For an independent inventor who's the owner and only shareholder to collect licensing royalties as pass-through dividends...
An LLC is an excellent legal tool to isolate the risk generated by a business. It will not protect personal assets as for example your primary residence or a bank and brokerage accounts on your name. A plaintiff may always attempt to pierce the corporate veil by holding you personally responsible through theories as negligence or gross negligence.
Depending on the value of your business, the revenue it generates and your total personal net worth you may consider putting the sole proprietorship of your LLC in a legal tool that is specifically designed for asset protection purposes: A Family Limited Partnership filed in a state with strong charging order rules.
Also note that a legitimate asset protection structure should be tax neutral and not compromise ownership or control.
You should schedule a consultation with an attorney that has proven expertise in the area of asset
Douglass Lodmell is the nations #1 Asset Protection attorney and has clients in all 50 states, protecting over $4 Billion in client assets. Answers given by him in this forum do not establish an attorney-client relation. He advises to seek a specialized attorney in the area of your interest for legal representation.
Divorce / Separation Lawyer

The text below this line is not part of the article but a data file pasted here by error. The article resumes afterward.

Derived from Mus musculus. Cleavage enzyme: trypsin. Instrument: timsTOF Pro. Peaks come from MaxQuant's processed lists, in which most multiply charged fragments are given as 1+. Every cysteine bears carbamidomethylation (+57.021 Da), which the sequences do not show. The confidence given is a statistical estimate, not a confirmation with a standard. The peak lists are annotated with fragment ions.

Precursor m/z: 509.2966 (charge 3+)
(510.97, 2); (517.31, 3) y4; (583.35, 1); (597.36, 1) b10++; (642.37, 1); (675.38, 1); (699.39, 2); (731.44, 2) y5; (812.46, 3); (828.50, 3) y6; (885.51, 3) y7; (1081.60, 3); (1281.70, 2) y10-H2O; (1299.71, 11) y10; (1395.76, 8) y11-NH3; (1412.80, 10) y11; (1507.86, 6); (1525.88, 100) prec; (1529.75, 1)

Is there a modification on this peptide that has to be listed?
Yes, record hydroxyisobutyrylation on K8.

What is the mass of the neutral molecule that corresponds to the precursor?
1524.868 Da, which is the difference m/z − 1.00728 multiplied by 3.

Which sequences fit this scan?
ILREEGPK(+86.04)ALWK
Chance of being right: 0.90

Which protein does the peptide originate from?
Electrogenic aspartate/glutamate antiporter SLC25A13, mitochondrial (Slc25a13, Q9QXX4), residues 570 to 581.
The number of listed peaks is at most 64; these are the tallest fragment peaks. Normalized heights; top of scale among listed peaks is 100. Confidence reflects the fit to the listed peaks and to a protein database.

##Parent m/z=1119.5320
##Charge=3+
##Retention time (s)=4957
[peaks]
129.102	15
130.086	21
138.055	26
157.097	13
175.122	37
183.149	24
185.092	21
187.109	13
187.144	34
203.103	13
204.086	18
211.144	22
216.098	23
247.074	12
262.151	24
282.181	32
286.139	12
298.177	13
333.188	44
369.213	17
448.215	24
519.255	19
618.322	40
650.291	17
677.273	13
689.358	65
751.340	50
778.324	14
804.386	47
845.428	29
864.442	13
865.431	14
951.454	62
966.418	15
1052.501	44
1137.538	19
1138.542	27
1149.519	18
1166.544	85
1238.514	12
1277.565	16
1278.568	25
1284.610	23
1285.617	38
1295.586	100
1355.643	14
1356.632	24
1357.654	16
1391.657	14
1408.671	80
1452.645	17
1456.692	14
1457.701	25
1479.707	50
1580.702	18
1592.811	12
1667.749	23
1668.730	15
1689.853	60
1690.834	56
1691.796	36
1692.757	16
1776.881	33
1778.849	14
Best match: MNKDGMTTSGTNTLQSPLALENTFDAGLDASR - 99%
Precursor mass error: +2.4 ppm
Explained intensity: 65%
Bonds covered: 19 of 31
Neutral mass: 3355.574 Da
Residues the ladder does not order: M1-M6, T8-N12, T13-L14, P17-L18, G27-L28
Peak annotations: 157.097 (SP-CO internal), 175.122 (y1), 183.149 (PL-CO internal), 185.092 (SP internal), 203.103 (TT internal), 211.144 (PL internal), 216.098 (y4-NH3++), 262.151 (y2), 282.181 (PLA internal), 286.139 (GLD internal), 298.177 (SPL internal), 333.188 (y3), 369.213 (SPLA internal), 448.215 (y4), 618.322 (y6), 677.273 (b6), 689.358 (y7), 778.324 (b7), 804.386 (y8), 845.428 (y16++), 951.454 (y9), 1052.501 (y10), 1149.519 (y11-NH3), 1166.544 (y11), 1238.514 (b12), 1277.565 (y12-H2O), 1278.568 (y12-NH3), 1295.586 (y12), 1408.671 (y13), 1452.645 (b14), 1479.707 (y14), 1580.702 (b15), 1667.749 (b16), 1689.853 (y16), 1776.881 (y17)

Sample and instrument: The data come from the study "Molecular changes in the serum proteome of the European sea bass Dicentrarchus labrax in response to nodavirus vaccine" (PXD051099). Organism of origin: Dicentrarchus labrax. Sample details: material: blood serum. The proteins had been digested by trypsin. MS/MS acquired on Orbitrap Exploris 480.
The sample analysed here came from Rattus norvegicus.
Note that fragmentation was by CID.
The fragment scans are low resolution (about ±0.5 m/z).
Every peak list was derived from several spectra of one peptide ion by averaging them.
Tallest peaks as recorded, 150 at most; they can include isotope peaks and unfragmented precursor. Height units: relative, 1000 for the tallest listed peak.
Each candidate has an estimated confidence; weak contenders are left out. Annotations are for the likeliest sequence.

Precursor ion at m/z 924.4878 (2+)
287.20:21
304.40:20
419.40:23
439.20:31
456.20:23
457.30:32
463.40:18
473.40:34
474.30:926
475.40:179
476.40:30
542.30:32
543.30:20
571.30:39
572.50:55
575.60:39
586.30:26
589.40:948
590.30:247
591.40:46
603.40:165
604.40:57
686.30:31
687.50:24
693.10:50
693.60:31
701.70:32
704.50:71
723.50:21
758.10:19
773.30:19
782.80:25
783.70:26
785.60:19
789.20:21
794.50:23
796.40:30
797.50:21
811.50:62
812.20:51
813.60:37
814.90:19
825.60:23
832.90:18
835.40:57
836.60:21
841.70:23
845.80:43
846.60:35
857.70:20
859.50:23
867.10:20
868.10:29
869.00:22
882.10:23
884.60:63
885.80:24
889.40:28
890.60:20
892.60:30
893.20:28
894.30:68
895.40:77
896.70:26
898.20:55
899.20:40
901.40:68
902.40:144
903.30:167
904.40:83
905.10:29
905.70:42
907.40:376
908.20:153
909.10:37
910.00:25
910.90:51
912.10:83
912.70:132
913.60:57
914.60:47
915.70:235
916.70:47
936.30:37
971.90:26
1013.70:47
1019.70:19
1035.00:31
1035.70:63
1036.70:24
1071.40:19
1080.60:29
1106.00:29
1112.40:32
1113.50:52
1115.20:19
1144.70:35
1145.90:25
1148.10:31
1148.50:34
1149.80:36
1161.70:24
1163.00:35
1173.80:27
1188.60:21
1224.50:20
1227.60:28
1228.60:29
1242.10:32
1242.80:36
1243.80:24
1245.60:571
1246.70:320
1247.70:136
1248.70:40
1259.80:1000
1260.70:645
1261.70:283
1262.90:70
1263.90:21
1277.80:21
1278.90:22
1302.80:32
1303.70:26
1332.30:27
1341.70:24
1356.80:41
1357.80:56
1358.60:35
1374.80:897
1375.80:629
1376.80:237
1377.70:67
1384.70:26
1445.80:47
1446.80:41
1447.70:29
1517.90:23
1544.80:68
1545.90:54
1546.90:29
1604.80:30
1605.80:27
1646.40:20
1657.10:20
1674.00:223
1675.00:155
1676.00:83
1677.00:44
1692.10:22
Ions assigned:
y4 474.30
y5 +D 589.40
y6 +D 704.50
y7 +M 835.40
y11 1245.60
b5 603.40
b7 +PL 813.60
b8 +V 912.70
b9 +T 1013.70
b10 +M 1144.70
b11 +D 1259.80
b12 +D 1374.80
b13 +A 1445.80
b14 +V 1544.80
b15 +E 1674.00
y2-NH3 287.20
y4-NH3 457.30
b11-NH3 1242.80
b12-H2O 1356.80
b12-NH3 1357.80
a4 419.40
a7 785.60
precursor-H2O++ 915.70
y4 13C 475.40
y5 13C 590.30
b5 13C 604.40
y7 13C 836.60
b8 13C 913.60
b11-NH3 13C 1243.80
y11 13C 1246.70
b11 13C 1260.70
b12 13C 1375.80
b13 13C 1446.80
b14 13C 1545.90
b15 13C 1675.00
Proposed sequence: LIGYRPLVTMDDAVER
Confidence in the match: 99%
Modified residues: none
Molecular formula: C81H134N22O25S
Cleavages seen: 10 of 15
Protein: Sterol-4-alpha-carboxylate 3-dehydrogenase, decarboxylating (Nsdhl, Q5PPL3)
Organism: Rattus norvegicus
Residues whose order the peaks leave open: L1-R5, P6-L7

Not sure what asset protection you are interested in? Can you be more specific?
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Estate Planning Attorney
Both the LLC and the Corporation can provide 'Layer 1' of the 3 Layers of Asset Protection. The fact that the 'S' Election has been taken by either one of them has no bearing on the degree of protection. It is merely a tax election for purposes of certain deductions 'flowing through' the business entity. Work with an Asset Protection attorney to make sure the Company is owned by the second layer and make sure you document the Corp or LLC in such a fashion that it is not likely to be 'pierced'. Good Luck to you !!
An LLC and Corporation are on same level as far as creditor protection is concerned. An s-corp is just a tax election and therefore s-corp/c-corp all same as far as this issue goes.
With that being said, if you want even better protection then you form your own LLC holding company to own your IP rights....and then you license the rights to use the IP (pursuant to a written license agreement) to the operating company (also can be an LLC or corp) that plans on exploiting the technology in furtherance of an operating business. If operating business gets sued and has major claim you don't lose the IP on liquidation to creditors because the holding company (who is the sole owner of the IP) is untouched...Holding Co LLC simply terminates the license agreement (pursuant to it right to do so in event of insolvency or bankruptcy) when Operating Company LLC goes belly-up.....the creditors do not get the valuable IP rights if structured properly and you run the 2 businesses as discrete and distinct entities from each other and from you as personally (i.e. proper books and records of account and no comingling of assets).
My answer is not intended to be giving legal advice and this topic can be a complex area where the advice of a licensed attorney in your State should be obtained.